Background: We developed a system to suspend insulin pump delivery overnight when the glucose trend predicts hypoglycemia. This predictive low-glucose suspend (PLGS) system substantially reduces nocturnal hypoglycemia without an increase in morning ketosis. Evaluation of hypoglycemia risk factors that could potentially influence the efficacy of the system remains critical for understanding possible problems with the system and identifying patients that may have the greatest benefit when using the system.
Methods: The at-home randomized trial consisted of 127 study participants with hemoglobin A1c (A1C) of ≤8.5% (mmol/mol) for patients aged 4-14 years and ≤8.0% for patient aged 15-45 years. Factors assessed included age, gender, A1C, diabetes duration, daily percentage basal insulin, total daily dose of insulin (units/kg-day), bedtime BG, bedtime snack, insulin on board, continuous glucose monitor (CGM) rate of change (ROC), day of the week, time system activated, daytime exercise intensity, and daytime CGM-measured hypoglycemia.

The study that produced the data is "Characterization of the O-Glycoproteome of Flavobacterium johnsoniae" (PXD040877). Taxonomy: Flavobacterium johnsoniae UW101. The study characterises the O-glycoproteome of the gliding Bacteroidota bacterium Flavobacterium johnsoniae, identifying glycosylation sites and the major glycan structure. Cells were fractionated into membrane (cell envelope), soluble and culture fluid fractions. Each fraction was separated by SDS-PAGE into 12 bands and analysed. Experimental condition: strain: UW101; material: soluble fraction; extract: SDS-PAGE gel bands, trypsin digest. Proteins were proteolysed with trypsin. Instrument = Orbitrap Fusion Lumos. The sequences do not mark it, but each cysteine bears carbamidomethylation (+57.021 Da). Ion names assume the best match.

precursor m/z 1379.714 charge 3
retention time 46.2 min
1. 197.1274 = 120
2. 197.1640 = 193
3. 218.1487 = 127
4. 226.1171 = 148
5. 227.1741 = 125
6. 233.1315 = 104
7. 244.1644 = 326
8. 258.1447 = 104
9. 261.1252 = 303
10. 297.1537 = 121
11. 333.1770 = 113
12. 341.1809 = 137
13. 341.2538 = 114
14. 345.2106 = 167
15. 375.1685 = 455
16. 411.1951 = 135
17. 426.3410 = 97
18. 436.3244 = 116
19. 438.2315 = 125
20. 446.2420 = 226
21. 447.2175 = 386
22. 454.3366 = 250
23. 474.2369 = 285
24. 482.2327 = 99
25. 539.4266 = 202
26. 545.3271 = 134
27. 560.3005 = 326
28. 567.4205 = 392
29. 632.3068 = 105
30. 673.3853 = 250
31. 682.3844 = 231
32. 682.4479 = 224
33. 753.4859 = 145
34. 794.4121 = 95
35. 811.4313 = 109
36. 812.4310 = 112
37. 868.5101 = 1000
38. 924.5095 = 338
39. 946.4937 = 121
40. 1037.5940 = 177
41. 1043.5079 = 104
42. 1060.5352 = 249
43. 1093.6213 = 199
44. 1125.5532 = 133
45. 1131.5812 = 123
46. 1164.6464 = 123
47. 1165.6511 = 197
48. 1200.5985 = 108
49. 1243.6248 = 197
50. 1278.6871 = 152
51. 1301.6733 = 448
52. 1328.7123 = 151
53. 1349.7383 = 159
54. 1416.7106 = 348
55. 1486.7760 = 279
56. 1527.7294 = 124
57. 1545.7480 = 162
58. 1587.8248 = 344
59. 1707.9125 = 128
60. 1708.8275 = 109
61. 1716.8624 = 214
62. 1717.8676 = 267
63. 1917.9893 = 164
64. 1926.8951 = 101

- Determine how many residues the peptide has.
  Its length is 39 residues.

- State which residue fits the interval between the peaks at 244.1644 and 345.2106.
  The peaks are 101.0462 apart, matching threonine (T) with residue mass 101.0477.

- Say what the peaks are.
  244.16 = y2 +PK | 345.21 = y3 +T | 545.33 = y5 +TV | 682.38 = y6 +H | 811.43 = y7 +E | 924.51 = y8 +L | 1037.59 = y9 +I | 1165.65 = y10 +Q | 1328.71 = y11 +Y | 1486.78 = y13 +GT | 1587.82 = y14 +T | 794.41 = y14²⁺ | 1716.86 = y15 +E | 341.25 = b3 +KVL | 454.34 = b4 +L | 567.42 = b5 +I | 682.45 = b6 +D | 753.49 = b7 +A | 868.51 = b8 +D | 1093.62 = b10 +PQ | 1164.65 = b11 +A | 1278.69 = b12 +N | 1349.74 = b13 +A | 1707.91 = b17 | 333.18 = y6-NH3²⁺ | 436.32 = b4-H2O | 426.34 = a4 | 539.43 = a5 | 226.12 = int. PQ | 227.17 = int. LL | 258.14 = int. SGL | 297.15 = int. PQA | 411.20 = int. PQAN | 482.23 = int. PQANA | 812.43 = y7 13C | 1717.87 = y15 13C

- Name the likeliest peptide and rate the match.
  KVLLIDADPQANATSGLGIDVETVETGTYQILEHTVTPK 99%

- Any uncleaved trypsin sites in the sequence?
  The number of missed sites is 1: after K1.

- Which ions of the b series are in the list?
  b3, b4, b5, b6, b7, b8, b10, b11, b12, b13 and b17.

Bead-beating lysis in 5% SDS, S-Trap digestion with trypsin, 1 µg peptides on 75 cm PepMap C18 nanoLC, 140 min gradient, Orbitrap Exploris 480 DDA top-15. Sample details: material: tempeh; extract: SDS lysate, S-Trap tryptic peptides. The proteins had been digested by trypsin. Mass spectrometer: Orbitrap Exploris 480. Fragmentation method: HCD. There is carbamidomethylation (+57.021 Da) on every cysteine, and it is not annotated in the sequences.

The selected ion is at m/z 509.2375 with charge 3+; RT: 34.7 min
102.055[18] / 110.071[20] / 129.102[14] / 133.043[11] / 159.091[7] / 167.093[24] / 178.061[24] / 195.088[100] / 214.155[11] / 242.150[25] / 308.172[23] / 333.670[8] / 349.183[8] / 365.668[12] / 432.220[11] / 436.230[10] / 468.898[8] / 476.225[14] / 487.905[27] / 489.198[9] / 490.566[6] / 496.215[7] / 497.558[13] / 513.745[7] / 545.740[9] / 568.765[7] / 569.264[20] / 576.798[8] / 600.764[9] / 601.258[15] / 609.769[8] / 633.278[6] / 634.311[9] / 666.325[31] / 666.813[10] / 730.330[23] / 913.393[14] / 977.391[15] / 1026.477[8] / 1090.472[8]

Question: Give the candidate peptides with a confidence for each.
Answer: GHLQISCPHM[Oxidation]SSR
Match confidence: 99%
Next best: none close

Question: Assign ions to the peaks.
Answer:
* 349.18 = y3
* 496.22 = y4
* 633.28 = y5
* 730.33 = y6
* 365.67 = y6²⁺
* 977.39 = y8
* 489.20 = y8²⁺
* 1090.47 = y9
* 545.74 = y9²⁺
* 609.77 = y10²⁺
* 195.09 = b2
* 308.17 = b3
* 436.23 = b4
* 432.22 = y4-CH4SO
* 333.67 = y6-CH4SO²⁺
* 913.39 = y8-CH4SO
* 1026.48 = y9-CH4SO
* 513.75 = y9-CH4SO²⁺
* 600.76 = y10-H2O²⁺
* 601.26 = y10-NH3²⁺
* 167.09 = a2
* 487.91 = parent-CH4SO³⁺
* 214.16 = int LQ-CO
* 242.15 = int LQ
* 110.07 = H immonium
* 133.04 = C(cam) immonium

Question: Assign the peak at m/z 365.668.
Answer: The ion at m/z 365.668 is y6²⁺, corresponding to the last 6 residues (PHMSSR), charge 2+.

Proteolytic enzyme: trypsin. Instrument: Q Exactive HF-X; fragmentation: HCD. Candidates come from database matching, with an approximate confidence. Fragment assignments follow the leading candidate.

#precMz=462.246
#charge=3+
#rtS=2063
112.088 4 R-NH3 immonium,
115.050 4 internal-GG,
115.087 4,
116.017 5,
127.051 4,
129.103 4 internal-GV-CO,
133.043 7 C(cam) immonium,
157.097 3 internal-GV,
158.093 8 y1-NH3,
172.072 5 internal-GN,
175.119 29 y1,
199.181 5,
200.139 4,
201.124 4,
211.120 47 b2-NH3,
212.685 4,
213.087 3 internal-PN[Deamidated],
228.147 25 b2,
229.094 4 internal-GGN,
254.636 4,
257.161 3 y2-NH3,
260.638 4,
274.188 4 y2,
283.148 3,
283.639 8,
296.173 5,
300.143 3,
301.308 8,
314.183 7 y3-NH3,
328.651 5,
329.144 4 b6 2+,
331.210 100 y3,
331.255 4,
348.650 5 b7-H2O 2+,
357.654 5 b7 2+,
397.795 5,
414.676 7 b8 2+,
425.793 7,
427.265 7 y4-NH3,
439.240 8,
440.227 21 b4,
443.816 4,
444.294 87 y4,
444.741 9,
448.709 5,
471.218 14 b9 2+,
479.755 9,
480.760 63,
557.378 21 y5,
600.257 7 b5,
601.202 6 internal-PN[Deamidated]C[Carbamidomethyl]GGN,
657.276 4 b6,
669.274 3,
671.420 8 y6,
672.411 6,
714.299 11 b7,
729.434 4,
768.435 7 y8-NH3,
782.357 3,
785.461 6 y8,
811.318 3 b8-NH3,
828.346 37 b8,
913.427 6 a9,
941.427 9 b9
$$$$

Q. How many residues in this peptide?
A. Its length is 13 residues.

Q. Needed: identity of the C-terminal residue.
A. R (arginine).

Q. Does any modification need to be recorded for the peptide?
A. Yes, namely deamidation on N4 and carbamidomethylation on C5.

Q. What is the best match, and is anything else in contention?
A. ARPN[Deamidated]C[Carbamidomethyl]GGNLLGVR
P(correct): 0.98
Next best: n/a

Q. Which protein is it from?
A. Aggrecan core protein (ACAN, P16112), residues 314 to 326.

Results: The PLGS system was effective in preventing hypoglycemia for each factor subgroup. There was no evidence that the PLGS system was more or less effective in preventing hypoglycemia in any one subgroup compared with the other subgroups based on that factor. In addition, the effect of the system on overnight hyperglycemia did not differ in subgroups.
Conclusions: The PLGS system tested in this study effectively reduced hypoglycemia without a meaningful increase in hyperglycemia across a variety of factors.
Keywords: hypoglycemia; insulin pump; predictive low glucose suspend; sensor; type 1 diabetes.
© 2016 Diabetes Technology Society.